Trouble the Water (Paperback)

By Jacqueline Friedland

Sparkpress, 9781943006540, 352pp.

Publication Date: May 8, 2018

Other Editions of This Title:
Paperback (9/26/2000)
Hardcover (9/5/2000)

List Price: 16.95*
* Individual store prices may vary.

Description

Abigail Milton was born into the British middle class, but her family has landed in unthinkable debt. To ease their burdens, Abby's parents send her to America to live off the charity of their old friend, Douglas Elling. When she arrives in Charleston at the age of seventeen, Abigail discovers that the man her parents raved about is a disagreeable widower who wants little to do with her. To her relief, he relegates her care to a governess, leaving her to settle into his enormous estate with little interference. But just as she begins to grow comfortable in her new life, she overhears her benefactor planning the escape of a local slave--and suddenly, everything she thought she knew about Douglas Elling is turned on its head. Abby's attempts to learn more about Douglas and his involvement in abolition initiate a circuitous dance of secrets and trust. As Abby and Douglas each attempt to manage their complicated interior lives, readers can't help but hope that their meandering will lead them straight to each other. Set against the vivid backdrop of Charleston twenty years before the Civil War, Trouble the Water is a captivating tale replete with authentic details about Charleston's aristocratic planter class, American slavery, and the Underground Railroad.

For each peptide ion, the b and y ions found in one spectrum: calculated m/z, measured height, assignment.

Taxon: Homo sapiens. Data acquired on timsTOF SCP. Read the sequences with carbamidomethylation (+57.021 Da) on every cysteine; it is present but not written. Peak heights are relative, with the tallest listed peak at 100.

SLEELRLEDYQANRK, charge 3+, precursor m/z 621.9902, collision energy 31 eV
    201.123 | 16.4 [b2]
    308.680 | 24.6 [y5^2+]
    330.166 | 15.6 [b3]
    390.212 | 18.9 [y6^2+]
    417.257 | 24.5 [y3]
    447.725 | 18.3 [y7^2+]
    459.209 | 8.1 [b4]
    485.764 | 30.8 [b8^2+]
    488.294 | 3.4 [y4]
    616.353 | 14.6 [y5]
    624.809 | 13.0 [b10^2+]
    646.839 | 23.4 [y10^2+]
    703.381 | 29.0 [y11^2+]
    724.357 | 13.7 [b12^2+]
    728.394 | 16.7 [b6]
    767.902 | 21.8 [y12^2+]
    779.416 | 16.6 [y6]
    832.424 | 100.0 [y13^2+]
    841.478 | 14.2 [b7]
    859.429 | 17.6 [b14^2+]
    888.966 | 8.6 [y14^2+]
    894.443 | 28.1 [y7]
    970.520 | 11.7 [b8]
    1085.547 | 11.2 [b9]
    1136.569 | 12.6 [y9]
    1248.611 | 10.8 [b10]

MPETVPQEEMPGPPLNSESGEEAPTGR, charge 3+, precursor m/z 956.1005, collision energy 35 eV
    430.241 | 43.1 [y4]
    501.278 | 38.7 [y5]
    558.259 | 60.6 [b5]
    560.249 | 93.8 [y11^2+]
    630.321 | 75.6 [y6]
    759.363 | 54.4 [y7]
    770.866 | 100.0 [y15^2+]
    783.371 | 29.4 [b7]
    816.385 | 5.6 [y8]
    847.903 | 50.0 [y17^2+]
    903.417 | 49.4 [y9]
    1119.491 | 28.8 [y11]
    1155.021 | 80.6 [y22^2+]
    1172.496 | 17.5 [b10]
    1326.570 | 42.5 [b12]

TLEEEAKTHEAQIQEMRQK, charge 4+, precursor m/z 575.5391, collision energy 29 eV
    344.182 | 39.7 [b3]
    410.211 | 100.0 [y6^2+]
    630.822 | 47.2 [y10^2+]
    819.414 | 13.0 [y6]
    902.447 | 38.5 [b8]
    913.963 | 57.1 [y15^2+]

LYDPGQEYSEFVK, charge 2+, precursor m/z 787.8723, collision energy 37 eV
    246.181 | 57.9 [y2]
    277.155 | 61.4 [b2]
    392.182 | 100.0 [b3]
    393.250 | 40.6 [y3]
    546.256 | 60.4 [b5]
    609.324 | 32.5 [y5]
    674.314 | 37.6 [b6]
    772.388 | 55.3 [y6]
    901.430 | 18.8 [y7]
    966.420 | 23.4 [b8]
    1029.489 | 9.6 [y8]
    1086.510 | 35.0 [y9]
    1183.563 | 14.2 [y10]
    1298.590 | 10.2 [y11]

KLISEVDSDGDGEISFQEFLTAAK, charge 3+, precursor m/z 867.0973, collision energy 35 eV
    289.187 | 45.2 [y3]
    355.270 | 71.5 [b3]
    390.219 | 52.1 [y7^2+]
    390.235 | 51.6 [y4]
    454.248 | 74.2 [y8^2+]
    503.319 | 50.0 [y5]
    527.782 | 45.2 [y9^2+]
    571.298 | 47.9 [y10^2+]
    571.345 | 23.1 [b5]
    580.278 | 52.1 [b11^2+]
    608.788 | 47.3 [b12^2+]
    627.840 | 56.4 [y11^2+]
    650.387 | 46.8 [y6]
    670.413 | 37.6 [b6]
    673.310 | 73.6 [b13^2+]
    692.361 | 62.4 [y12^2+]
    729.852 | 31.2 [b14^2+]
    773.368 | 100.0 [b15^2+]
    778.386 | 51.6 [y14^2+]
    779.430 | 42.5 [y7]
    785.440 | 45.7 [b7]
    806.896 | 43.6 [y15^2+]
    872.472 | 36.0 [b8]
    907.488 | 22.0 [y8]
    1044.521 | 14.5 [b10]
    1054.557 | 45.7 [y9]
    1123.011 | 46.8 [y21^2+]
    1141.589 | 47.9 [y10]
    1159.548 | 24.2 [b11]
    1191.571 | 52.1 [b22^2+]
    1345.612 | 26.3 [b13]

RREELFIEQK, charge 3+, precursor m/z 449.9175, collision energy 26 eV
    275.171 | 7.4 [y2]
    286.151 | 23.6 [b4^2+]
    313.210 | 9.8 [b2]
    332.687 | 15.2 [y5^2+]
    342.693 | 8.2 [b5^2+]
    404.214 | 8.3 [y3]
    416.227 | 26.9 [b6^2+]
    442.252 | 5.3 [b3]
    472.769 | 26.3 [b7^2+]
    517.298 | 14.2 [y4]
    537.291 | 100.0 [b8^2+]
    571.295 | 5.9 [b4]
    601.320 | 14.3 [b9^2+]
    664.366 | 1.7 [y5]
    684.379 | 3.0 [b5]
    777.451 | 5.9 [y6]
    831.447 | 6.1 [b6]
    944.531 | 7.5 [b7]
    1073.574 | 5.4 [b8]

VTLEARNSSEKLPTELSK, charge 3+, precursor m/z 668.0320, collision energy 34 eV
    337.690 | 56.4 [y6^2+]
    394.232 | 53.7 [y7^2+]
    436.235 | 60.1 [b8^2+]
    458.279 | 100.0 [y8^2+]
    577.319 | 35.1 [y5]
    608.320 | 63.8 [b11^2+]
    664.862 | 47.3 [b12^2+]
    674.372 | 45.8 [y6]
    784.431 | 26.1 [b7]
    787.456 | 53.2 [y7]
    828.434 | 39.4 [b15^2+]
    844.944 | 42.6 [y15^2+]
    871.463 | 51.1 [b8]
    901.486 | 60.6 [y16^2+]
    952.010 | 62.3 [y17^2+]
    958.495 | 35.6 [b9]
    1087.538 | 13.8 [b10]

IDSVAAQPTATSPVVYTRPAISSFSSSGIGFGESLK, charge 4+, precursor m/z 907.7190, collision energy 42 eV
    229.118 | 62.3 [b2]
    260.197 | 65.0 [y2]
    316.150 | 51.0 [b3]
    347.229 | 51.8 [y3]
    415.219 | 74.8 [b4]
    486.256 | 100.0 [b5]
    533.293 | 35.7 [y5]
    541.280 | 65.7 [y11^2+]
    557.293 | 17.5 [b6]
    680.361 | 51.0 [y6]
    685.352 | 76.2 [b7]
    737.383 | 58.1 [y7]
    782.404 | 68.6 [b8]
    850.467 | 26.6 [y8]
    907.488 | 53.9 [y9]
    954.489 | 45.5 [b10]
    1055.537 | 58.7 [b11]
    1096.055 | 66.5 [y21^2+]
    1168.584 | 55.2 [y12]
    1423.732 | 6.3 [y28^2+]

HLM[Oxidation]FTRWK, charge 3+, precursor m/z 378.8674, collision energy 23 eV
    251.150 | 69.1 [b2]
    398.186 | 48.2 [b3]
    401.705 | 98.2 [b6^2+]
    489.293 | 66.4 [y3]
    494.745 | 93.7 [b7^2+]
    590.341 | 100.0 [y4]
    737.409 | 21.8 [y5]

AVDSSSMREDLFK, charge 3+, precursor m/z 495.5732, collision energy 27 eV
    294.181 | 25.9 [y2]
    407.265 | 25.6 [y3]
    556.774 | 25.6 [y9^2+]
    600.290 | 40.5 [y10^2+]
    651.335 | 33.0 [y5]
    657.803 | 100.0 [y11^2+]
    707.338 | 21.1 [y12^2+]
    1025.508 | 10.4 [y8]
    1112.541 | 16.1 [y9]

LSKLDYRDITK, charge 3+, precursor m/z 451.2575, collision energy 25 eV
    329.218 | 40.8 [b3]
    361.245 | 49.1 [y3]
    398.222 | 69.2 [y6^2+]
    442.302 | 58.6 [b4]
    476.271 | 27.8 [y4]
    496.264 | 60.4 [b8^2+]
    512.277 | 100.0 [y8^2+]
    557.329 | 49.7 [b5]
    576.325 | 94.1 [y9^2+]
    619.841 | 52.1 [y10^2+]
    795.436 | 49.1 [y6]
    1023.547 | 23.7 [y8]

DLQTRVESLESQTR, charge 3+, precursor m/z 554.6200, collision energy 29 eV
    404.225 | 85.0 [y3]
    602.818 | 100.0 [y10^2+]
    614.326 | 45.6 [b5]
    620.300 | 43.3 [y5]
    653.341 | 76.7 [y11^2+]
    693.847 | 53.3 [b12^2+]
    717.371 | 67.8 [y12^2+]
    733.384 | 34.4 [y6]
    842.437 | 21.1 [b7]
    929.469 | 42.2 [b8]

Conversation Starters from ReadingGroupChoices.com

1. In Trouble the Water, we meet three characters trying to move on with their lives after suffering trauma. How do their traumas affect their personalities? How do their pasts affect their interactions with others?


2. Abby never wants to be beholden to anyone or to rely on anyone. Her independence means everything to her. Do you think this makes her more sensitive toward the cause of Abolition?


3. Discuss how parents are portrayed in this novel.


4. Friedland depicts a broad cross-section of women in her story: society belle, governess, mother, sister, charity case. What roles were open to women in the 1840’s in America? In England? What do you think Abby’s family hoped would happen to her when they sent her to America?


5. How do friends and friendships define this story?


6. Did you learn some things about the history of the pre-Civil War South that you had not known prior to reading the novel? What did you learn?


7. How, or how not, is historical fiction important to understanding our history?


8. Secrets play a determining role in the lives of key characters. Discuss.


9. Abby is a character that readers want to see succeed. What makes Abby so compelling?


10. The ending is a surprise. Did you see it coming? What do you foresee for the boys?


11. Why do you think Friedland chose the title of her book? How does it relate to the novel as a whole?